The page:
As student protesters watched Wednesday, a UNC Board of Governors panel questioned leaders of more than a dozen university centers and institutes, who defended their research and community work as a valuable service to North Carolina.
From the tiny Cherokee Center near Western Carolina University to the broad-based Institute for Emerging Issues at N.C. State University, center leaders gave short presentations on their structure, funding and contributions.
The presentations will continue Thursday with seven centers from East Carolina University and nine from UNC-Chapel Hill, including the Center on Poverty, Work and Opportunity, which has riled some conservative politicians.
Students quietly demonstrated Wednesday, holding posters with slogans such as “Centers matter because the people they serve matter” and “Dear BOG, Why are marginalized groups a target?”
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There are no foregone conclusions as a Board of Governors committee reviews 34 centers and institutes, its members say.
“I think a lot of people have looked at this process as an effort to terminate centers, which is not where it started and not where it is,” said James Holmes Jr., leader of the board working group.
The panel started looking at 240 centers, and most have been validated and kept intact. Of the remaining 34, seven may be dismantled by the campuses after an internal review. That leaves 27, which are getting a critical look by the board.
Termination of the centers isn’t the only option, Holmes said. The centers could be left as they are, or they could be redirected in some way, with state funding repurposed.
Samantha Espada, a UNC-CH student from Westchester, N.Y., said the centers play an important role in helping solve societal problems.
“I just don’t want you guys to forget about that when we’re thinking about cutting these programs or cutting funding to any of these, because they do so much for our state and our students and our communities,” Escada said. “Without them, it really deteriorates the quality of life in the state. Most of these centers cannot be summed up in monetary value.”
Some of the centers have tiny budgets with little or no state support. Others scrape by with foundation support or small research grants.
The Public Policy Institute at Western Carolina in Cullowhee, for example, had less than $20,000 in state funding in 2013-14. The institute involved 550 students in its work last year, which included surveys and park projects for small towns in the region.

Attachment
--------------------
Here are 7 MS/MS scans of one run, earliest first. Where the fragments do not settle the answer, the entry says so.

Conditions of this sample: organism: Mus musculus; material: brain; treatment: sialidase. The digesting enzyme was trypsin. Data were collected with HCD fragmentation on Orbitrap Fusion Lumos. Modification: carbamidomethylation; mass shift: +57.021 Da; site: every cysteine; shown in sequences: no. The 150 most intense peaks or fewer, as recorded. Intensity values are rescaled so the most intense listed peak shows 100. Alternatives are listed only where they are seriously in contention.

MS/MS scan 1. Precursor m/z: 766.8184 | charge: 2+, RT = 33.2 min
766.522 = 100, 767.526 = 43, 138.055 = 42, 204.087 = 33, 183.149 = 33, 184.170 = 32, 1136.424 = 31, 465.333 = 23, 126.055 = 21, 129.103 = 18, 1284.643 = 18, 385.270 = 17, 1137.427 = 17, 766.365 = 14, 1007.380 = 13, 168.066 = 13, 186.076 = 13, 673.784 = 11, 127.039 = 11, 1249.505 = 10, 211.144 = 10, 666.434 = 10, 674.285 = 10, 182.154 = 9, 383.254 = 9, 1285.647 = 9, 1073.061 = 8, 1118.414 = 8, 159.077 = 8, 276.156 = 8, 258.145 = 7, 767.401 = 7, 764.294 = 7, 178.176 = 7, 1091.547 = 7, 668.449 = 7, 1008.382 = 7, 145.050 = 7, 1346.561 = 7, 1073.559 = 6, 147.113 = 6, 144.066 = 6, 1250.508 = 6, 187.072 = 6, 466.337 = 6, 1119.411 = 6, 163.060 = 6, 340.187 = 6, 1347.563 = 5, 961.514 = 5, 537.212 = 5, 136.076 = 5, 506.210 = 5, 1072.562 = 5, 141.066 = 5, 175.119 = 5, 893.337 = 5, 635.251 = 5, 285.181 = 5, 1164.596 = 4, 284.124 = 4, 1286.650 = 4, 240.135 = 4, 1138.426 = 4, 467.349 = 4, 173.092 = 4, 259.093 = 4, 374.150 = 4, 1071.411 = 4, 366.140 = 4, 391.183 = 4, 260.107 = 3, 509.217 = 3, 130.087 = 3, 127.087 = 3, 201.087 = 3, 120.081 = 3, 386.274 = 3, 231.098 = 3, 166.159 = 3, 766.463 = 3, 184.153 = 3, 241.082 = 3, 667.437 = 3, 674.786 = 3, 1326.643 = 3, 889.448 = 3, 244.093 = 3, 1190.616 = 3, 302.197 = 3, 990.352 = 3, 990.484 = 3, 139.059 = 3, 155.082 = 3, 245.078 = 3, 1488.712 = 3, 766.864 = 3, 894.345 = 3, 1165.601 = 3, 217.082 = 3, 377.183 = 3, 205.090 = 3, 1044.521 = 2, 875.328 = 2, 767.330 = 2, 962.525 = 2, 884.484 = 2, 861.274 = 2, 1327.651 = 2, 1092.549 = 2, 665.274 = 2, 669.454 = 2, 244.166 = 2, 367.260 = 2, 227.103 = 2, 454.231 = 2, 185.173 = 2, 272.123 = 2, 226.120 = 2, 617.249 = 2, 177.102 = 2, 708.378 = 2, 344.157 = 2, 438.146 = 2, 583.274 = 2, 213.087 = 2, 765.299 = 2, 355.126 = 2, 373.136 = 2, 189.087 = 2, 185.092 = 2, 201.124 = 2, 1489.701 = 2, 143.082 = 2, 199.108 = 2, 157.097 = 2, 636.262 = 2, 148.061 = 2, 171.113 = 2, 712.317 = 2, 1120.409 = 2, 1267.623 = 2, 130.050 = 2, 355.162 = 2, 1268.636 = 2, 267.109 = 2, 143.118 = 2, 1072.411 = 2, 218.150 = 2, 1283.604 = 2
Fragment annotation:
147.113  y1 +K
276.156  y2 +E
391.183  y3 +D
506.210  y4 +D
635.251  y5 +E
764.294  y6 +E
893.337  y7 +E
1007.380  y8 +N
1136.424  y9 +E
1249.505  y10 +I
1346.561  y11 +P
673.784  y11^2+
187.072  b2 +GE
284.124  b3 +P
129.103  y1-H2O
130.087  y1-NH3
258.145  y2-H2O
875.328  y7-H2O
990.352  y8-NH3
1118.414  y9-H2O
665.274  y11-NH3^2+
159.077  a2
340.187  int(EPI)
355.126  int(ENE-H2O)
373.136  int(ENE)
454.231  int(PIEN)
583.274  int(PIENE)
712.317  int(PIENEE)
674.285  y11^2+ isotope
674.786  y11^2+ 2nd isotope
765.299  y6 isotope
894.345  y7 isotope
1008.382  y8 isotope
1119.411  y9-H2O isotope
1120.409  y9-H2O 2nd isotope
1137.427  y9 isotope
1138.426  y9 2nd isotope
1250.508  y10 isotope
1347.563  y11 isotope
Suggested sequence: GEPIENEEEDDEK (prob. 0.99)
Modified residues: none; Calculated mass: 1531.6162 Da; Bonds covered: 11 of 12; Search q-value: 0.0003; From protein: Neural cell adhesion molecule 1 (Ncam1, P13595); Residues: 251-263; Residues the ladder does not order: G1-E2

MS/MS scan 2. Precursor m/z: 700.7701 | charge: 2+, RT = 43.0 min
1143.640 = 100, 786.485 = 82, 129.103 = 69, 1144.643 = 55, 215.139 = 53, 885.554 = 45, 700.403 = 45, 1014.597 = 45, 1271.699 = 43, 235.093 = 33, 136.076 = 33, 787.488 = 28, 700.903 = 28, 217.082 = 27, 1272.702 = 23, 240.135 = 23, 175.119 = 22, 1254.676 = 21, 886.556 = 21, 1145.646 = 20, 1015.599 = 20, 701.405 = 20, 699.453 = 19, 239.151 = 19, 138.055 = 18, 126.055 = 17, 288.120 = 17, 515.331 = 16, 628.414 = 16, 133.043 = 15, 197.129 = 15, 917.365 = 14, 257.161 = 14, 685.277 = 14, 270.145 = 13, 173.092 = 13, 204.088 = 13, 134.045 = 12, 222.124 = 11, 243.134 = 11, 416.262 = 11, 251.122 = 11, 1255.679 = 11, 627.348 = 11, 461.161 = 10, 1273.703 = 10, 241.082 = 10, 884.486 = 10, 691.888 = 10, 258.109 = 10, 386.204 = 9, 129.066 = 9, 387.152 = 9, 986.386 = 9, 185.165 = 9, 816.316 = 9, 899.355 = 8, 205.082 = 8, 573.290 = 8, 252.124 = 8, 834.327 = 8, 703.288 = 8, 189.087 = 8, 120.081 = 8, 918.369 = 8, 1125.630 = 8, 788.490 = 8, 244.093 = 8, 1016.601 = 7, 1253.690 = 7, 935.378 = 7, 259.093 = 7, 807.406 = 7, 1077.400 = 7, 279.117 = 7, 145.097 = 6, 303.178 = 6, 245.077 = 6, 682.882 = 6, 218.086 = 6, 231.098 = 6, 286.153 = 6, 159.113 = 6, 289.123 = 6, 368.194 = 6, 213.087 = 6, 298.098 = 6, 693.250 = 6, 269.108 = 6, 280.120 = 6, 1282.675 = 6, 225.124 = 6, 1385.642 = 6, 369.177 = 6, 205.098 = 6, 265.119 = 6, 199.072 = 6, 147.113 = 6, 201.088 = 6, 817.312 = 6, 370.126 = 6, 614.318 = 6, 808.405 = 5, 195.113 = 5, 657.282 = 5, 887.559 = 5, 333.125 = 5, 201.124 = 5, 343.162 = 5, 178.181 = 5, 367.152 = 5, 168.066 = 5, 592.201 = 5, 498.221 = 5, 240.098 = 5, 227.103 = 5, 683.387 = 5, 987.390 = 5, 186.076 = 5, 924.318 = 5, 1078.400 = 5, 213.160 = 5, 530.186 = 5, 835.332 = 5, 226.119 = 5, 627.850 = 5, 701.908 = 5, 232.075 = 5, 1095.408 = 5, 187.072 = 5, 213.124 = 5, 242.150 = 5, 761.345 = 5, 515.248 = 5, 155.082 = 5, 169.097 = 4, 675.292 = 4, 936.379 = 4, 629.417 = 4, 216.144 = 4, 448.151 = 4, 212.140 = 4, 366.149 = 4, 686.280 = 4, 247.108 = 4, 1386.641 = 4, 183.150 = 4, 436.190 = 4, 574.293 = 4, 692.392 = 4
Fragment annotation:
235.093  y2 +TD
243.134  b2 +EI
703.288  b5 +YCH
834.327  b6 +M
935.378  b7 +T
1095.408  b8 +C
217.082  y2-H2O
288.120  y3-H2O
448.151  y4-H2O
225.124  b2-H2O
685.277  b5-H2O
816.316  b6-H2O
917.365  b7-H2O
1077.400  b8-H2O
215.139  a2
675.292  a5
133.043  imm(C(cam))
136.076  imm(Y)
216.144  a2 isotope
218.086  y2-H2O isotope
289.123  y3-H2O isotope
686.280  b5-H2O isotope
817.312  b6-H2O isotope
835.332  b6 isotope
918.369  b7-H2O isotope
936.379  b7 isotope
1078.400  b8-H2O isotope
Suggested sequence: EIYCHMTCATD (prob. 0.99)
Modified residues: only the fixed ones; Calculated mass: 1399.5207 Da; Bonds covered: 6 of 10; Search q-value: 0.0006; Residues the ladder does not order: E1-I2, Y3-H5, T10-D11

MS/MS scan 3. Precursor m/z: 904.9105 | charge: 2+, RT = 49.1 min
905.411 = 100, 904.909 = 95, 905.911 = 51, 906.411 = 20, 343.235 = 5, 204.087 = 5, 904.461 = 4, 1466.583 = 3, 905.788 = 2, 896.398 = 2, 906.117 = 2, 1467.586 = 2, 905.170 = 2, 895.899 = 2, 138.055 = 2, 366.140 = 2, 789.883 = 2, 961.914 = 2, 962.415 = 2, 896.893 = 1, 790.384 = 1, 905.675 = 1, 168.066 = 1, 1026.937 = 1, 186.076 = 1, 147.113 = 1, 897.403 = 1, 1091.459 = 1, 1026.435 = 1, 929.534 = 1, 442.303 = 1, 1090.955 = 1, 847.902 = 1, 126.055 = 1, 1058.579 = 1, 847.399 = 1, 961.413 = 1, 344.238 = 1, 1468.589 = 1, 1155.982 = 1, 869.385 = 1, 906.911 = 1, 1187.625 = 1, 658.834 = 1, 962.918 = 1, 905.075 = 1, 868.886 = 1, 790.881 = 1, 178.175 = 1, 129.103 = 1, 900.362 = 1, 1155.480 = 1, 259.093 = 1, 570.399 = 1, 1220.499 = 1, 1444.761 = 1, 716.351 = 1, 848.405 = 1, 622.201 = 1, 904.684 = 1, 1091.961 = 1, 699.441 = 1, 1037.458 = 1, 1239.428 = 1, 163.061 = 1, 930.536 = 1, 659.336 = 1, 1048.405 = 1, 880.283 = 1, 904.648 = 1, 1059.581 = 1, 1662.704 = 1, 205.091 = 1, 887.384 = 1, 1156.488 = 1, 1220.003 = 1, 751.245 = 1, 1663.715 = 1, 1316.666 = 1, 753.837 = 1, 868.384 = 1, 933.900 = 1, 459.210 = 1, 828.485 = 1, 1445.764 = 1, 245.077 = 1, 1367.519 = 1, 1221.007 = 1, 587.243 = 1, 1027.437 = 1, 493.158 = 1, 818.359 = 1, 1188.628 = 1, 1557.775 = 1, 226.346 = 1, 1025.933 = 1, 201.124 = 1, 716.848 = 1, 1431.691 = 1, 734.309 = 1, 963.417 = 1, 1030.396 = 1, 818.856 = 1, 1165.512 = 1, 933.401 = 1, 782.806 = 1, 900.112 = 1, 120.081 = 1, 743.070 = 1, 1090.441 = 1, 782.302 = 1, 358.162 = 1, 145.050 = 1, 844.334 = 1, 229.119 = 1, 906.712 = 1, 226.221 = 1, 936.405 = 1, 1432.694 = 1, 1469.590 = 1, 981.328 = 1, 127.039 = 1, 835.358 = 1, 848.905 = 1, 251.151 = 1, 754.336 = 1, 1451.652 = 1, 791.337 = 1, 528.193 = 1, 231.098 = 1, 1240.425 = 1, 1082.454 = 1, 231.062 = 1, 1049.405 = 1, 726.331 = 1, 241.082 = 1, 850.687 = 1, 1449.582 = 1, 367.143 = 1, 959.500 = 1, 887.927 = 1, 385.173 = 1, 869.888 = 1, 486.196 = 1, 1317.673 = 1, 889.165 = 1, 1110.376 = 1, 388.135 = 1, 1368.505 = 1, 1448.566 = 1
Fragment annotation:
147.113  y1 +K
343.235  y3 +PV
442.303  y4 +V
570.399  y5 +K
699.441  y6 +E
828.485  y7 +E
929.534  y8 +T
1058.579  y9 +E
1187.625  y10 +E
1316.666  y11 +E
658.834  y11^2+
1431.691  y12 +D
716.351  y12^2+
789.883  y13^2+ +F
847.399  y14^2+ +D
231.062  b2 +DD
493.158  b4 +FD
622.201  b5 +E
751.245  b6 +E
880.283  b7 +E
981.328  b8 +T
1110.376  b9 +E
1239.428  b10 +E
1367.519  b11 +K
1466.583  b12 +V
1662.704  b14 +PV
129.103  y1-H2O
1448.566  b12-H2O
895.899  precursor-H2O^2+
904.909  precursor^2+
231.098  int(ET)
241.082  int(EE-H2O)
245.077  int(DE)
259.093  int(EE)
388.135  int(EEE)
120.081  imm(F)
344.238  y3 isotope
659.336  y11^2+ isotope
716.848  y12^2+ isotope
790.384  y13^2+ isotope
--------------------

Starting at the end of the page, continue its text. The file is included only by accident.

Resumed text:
At N.C. Central University in Durham, the Juvenile Justice Institute works on issues related to youth violence and the school-to-prison pipeline. It received nearly $170,000 in state appropriation in 2013-14, and almost $300,000 in outside funding.
“I see our institute and many of the other institutes as a bridge into the community. It allows the university to really have impact in terms of what happens in the community,” said Arnold Dennis, director of the Juvenile Justice Institute. “We take the brainpower of the university and apply it to problems that communities have difficulty getting answers to.”
The Institute for Emerging Issues at NCSU is probably the most high-profile entity being reviewed. It grew out of the Emerging Issues Forum, started in 1985 by former Gov. Jim Hunt, a Democrat, who wanted to tackle big issues facing North Carolina leaders. Each year, the institute hosts a large forum of thought leaders to take on a specific issue, such as advanced manufacturing in the state or last year, the teaching profession.
“Our focus is laser-like on this question of economic competitiveness,” said its director, Anita Brown-Graham, “and we really bring that focus coming straight from N.C. State’s traditional and continued mission as a land-grant university.”
The Institute for Emerging Issues received $750,000 in state funding last year, along with $3.6 million in grants and foundation support.
“It is a very well-managed and very important institute,” said Doyle Parrish, a board member. “I think the reason that you’re here is because this committee is charged with a mission. Our mission is to see that the resources that the state allocates to our centers and institutes are giving us the appropriate return and also are equitable.”
Most of the presenters were asked why their center needed to be a separate entity and whether it could operate within an academic department or outside the university system altogether.
One board member praised a couple of centers, including the Institute for Emerging Issues, for offering political balance at their events.
“I think it’s important for a public university to solicit – not just take – but go out and get those different viewpoints and put those different viewpoints on stage for the public to see and debate issues,” said Steven Long. “That’s what benefits the public, when you’re showing two sides, or more sides, to an issue.”
‘No political bias’
Some have suggested that the Republican-dominated legislature would like to eliminate university centers that have a political focus or a left-leaning bent.
UNC-CH’s poverty center, originally linked to former U.S. Sen. John Edwards, a Democrat, is led by law professor Gene Nichol, who has written newspaper opinion columns critical of Republican Gov. Pat McCrory and the Republican legislature. The poverty center may face tough questions Thursday.
Holmes has said there’s no political agenda to the review.
“There’s been no political bias,” he said. “We’re here to do a job for the entire system, not based on any political position.”